Taking Time To Brush The Hero’s Teeth

Beautiful Woman Enjoys CoffeeOver the last year, I’ve read on Facebook and reviews for other authors’ books, readers complaining about the characters not taking baths, mowing the lawn, doing laundry, or needing to stop to pee. *snicker* They’re talking about the hero and heroine doing normal activities that a person will often do throughout the day.

I know sometimes I get so involved in writing the romance or the suspense, I forget to let my characters eat or sleep. So this is a valid concern.

Of course, the knee-jerk response is to say all of that will slow down the story.

In any book that is fast paced, high energy like most of mine, I have to remind myself to let the characters catch their breath, have a little down time. When I’m in edits, I try to make sure they get plenty of food and rest and try to think of other small daily functions I can mention.

Note that I said mention.

Don’t start explaining to the reader how she or he separated the colors from whites, folded the laundry, and placed them in the closet. Unless she’s a psycho serial killer and has a body in the closet and the laundry belongs to her victims, I rather not read about it.

If you want to show that moment of normalcy, you can have the hero changing the oil in his souped up classic Camaro and planning in his head the next raid against the bad guys. Maybe using a wrench to bang on the stuck oil pan in anger when he remembers what had gone wrong with the last mission. You get the idea. The everyday function is in the background. Kind of like, the characters are walking and thinking or talking. You don’t describe each step.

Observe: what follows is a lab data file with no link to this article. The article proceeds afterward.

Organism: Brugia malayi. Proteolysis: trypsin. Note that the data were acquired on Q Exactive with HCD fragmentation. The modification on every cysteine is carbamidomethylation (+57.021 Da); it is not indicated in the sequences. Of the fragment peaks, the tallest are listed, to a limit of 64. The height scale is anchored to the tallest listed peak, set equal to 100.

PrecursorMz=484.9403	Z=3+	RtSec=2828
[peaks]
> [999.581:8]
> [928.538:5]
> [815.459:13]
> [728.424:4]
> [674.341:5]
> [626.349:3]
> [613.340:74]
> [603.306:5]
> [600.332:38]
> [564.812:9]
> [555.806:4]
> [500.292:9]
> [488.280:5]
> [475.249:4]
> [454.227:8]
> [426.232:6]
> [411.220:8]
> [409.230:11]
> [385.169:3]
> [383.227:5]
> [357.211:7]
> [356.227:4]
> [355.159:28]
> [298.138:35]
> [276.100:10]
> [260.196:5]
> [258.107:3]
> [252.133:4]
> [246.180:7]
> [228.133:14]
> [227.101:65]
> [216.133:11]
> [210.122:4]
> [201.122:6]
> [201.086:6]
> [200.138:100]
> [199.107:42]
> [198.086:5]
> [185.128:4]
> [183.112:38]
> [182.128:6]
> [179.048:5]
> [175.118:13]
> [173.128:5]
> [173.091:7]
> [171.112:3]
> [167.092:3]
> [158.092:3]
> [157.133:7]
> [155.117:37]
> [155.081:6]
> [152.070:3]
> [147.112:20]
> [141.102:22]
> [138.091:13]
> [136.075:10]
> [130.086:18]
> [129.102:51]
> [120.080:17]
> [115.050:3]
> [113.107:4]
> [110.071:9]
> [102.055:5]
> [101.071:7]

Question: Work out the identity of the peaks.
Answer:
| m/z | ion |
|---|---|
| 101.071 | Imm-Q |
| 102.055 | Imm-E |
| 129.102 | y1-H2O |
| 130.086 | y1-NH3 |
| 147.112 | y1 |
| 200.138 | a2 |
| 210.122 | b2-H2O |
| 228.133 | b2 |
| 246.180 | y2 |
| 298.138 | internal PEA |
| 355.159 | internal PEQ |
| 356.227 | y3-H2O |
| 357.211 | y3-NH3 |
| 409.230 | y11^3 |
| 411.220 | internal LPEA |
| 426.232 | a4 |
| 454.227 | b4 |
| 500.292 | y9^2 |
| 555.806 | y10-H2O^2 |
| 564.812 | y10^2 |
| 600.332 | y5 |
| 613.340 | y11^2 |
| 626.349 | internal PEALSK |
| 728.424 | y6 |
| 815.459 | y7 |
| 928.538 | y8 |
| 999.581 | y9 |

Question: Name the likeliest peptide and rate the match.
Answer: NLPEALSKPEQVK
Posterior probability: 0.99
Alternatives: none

Well, like everything, unless he’s escaping from a killer and clinging to a ledge of a mountain. Then each step will count.

GOODNESS!  I can’t help it.  There is a good reason I write romantic suspense.

But it’s important to remember that whatever you place in that type of scene, you must have the plot moving forward, a tidbit of information the reader needs to put two and two together then or later. Or prepare the reader for what will come next. Along the way, this is a good time to show characterization.

Anyway, I believe you get the idea.  I’ll shut up now.

Thinking Ahead

Angry, Frustrated WomanThe other day I downloaded a book I was waiting for (read it in two days and it was regular size – a little under 400 pages I believe – it was wonderful – thank you, Cherise Sinclair) and while purchasing it, another book caught my eye and I bought it. (Addict, right?)

I have to say the other story was interesting but the number of errors were horrendous. They were simple mistakes that could easily been caught by a critique partner. Many times throughout the book (yes, I read the whole thing – see, I do try) the author placed a “was” and then a verb like: “He was stood and waved at the girl . . .”

To make matters worse, I had download three more books (thank goodness, two were free – feeding the addiction – HELP, NANCY!) from other new-to-me authors, and OMG! I can overlook a handful of errors, but they were riddled. The agony!!

Not saying that mistakes don’t happen in traditional published books (each one of mine had one or handful – sadly), but I seriously thought about asking for a refund on one of them it was so bad and I could tell this was a beginner-author, but decided to use it as a lesson.